evening he visited the St. Botolph Club for an hour or two. Returning to his hotel after midnight, in company with a friend, an incident occurred, slight in itself, but thoroughly characteristic of the man. As he was walking up Boylston Street, engaged in pleasant conversation with his friend, his quick eye suddenly espied an unlovely object—a woman—poor, old, dirty, and drunken—huddled in the doorway of a house. Dropping his friend's arm, he stooped down to the repulsive bundle of misery, laid his strong hand on her shoulder, raised her to her feet, with a word of kindness, arranged her tattered shawl about her, and, gently as a son might have spoken to his mother, persuaded her to go home, and sent her on her way.
It was a little thing to do, but it showed a great heart in the doer. Nine men out of ten would have passed the unfortunate with a look of pity or of scorn. Ninety-nine gentlemen out of a hundred, going home from their club, would have given not a thought to the outcast. But Boyle O'Reilly, whether he wore the dress-coat or the convict suit, never for one instant forgot his kinship with all the poor and lowly and unfortunate of earth.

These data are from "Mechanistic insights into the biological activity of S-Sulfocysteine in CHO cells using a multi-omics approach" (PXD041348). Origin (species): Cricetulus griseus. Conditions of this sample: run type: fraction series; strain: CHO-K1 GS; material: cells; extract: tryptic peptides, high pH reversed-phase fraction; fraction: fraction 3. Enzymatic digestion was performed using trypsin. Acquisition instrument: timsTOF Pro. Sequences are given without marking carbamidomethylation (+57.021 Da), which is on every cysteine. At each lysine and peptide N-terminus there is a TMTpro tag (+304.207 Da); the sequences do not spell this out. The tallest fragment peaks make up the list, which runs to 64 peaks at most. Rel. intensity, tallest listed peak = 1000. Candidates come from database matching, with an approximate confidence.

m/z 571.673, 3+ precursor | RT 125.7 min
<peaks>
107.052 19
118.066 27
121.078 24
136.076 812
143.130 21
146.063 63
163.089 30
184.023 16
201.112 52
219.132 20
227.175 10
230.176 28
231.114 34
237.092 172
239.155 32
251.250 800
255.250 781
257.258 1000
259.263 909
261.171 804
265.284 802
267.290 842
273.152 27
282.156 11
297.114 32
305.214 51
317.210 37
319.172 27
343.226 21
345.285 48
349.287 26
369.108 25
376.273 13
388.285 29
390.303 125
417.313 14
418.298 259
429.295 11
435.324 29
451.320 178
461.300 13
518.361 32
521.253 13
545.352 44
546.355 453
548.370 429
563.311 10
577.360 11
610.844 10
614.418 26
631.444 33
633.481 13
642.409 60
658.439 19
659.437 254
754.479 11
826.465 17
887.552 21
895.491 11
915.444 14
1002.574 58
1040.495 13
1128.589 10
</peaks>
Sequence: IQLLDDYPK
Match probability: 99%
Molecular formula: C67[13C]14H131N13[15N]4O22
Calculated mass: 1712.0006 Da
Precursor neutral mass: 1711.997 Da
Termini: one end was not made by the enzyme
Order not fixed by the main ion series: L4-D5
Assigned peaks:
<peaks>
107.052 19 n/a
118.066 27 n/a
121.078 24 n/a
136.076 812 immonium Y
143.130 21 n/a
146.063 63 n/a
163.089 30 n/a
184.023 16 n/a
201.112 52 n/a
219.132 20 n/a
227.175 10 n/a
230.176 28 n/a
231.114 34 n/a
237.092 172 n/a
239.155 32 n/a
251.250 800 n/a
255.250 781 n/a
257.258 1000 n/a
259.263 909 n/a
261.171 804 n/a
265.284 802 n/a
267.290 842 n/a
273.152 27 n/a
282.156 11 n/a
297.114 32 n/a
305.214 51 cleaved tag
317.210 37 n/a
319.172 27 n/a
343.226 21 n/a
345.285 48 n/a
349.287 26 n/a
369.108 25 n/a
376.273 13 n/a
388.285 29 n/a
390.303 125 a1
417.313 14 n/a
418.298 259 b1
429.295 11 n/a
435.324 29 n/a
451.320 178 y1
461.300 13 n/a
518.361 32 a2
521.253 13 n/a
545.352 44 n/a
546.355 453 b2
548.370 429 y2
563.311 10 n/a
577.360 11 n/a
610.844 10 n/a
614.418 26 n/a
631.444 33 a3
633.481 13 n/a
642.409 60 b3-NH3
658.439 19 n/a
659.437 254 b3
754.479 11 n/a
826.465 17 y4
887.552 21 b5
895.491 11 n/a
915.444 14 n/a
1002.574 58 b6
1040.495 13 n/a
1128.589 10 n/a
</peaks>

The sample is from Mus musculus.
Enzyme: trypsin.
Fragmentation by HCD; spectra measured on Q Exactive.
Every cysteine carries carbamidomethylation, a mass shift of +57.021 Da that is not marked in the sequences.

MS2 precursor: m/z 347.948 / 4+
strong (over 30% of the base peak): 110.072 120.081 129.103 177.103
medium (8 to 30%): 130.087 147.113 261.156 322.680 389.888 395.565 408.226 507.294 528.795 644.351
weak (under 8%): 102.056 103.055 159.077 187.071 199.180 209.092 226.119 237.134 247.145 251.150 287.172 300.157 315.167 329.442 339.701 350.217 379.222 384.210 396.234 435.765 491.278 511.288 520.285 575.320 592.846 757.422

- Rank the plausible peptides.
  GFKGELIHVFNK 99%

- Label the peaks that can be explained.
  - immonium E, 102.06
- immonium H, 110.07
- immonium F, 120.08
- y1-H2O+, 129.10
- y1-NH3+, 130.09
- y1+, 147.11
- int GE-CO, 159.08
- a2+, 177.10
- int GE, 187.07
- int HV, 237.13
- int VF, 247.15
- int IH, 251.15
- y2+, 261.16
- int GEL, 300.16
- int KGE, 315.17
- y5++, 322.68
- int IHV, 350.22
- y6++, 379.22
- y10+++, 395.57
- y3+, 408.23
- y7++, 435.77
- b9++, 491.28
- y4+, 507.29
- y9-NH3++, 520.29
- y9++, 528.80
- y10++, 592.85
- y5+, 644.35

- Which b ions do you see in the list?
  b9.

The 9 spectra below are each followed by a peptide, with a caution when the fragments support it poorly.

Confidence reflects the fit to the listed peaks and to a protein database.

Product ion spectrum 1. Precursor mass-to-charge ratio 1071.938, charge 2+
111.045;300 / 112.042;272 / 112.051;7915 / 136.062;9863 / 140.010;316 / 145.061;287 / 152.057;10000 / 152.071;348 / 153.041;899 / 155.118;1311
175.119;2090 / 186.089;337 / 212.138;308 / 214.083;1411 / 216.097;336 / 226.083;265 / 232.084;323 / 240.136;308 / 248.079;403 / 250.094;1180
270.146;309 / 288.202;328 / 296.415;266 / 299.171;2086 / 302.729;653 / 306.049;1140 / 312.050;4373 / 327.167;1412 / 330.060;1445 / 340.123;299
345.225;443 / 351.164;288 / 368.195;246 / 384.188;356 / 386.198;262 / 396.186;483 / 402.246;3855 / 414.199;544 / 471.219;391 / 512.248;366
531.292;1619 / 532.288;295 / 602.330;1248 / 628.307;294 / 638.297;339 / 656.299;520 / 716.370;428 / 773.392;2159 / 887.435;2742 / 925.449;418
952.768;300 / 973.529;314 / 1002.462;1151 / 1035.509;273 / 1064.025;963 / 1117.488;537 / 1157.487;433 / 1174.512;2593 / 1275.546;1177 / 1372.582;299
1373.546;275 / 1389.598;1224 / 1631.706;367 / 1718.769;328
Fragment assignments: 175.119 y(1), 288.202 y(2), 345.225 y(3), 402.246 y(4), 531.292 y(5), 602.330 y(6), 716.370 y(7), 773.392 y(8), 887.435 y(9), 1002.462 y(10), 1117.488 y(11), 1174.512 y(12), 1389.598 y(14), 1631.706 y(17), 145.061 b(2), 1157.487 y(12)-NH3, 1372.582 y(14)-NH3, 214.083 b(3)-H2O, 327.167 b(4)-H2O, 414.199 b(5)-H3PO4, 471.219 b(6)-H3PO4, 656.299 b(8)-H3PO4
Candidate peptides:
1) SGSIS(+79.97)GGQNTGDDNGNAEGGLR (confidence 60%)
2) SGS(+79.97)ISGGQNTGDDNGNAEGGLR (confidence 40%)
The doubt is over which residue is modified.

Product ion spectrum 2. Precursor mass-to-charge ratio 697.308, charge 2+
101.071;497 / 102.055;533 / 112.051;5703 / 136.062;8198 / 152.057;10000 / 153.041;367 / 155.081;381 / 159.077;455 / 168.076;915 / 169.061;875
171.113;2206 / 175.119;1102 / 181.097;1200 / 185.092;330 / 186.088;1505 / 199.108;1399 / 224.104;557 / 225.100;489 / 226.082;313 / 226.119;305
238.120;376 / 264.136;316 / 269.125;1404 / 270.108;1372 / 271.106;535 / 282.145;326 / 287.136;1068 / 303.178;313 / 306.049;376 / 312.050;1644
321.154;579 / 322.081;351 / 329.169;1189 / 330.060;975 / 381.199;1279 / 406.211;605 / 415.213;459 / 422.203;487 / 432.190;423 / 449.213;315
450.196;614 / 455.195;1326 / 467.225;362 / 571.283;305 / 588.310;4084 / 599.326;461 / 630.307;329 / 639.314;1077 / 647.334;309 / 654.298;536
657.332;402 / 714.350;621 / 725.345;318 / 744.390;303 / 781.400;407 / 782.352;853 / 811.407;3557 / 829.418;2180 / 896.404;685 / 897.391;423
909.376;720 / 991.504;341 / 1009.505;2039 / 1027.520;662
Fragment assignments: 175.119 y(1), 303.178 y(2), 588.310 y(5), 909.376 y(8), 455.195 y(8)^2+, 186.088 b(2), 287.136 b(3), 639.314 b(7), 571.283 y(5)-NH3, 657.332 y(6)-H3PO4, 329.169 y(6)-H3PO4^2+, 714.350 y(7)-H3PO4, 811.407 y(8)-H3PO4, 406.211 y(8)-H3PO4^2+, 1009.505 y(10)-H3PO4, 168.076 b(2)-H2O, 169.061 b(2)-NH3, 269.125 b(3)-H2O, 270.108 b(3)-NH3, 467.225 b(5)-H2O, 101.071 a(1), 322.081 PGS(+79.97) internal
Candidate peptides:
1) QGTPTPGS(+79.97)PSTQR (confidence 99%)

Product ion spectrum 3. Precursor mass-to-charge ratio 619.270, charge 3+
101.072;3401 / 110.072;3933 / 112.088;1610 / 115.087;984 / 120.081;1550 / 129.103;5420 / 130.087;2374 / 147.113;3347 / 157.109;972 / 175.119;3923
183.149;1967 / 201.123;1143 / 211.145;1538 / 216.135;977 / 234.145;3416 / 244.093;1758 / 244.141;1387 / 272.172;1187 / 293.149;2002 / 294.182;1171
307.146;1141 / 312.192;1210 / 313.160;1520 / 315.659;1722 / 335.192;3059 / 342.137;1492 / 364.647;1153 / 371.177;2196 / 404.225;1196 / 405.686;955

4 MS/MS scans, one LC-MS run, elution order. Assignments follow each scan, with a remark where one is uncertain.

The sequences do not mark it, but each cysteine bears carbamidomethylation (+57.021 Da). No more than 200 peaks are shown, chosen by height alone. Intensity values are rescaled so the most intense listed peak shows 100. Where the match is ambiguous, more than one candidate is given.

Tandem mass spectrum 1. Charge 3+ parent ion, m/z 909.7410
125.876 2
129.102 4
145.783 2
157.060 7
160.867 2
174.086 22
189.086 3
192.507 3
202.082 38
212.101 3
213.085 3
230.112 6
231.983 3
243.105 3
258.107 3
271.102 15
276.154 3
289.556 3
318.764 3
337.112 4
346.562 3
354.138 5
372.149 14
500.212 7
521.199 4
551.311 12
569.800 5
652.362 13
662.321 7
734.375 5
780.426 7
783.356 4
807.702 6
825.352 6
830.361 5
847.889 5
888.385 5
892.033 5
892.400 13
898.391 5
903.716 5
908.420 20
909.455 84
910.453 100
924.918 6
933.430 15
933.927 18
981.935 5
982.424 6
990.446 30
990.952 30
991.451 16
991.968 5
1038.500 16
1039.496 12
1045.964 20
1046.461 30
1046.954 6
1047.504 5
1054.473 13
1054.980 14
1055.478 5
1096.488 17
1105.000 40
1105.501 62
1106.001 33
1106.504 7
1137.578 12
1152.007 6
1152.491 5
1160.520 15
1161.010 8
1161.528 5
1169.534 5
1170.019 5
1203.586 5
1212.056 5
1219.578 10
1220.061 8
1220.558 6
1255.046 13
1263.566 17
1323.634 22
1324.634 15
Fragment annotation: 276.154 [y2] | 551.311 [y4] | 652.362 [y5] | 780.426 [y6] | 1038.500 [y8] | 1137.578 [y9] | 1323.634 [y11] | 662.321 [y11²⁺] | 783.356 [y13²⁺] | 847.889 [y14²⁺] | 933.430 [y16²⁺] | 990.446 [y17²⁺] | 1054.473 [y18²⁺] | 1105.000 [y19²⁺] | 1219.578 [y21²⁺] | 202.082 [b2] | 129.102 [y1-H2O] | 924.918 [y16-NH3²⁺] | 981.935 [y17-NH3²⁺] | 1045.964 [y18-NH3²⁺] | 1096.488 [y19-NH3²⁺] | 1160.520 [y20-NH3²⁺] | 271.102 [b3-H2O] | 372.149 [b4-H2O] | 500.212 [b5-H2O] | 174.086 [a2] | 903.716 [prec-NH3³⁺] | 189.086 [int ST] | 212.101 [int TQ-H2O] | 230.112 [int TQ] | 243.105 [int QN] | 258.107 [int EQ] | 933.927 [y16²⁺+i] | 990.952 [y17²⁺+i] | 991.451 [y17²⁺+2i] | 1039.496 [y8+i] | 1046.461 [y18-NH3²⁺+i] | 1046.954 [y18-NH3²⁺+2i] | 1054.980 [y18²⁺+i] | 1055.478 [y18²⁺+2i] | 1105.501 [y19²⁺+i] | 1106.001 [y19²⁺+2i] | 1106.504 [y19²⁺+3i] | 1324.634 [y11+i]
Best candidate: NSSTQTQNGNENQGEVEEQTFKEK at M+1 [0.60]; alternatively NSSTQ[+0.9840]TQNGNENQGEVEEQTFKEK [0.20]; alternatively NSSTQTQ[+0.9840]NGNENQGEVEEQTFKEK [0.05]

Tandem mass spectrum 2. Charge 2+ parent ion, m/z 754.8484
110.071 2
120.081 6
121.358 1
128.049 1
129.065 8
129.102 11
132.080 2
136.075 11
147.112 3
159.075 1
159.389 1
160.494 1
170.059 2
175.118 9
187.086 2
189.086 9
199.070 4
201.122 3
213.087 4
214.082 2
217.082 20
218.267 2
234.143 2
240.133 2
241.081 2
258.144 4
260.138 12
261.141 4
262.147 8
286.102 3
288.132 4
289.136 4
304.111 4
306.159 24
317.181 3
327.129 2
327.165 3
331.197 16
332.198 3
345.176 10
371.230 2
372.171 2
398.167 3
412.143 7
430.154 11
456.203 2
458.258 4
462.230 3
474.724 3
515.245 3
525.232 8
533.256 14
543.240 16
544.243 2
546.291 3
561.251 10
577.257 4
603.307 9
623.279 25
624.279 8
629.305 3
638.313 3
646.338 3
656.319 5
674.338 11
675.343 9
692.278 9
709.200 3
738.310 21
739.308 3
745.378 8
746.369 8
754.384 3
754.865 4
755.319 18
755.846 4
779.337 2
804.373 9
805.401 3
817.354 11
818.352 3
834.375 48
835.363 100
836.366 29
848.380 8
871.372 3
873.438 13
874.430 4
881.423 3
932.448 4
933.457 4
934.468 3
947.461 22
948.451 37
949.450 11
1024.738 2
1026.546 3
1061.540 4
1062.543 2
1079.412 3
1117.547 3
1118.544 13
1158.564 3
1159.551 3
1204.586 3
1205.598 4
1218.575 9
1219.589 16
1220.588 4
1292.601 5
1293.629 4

On Friday and Saturday forenoon he was at his office attending to his regular duties, but showing the effects of insomnia.
The great procession of the Grand Army veterans was to pass the Pilot building on the following Tuesday. Before leaving the city for Hull on Saturday afternoon he gave instructions, with his usual thoughtful care, that the windows of the office should be reserved for the printers and other employees of the paper. In order that they might have undisturbed possession, he had engaged a window in another part of the city for himself and family. It was his intention to make the following number of the Pilot a Grand Army one. He was full of interest in the work when he left his office to take the half-past two o'clock boat for Hull that afternoon.
Next morning the city and country were startled with the awful news that John Boyle O'Reilly was dead!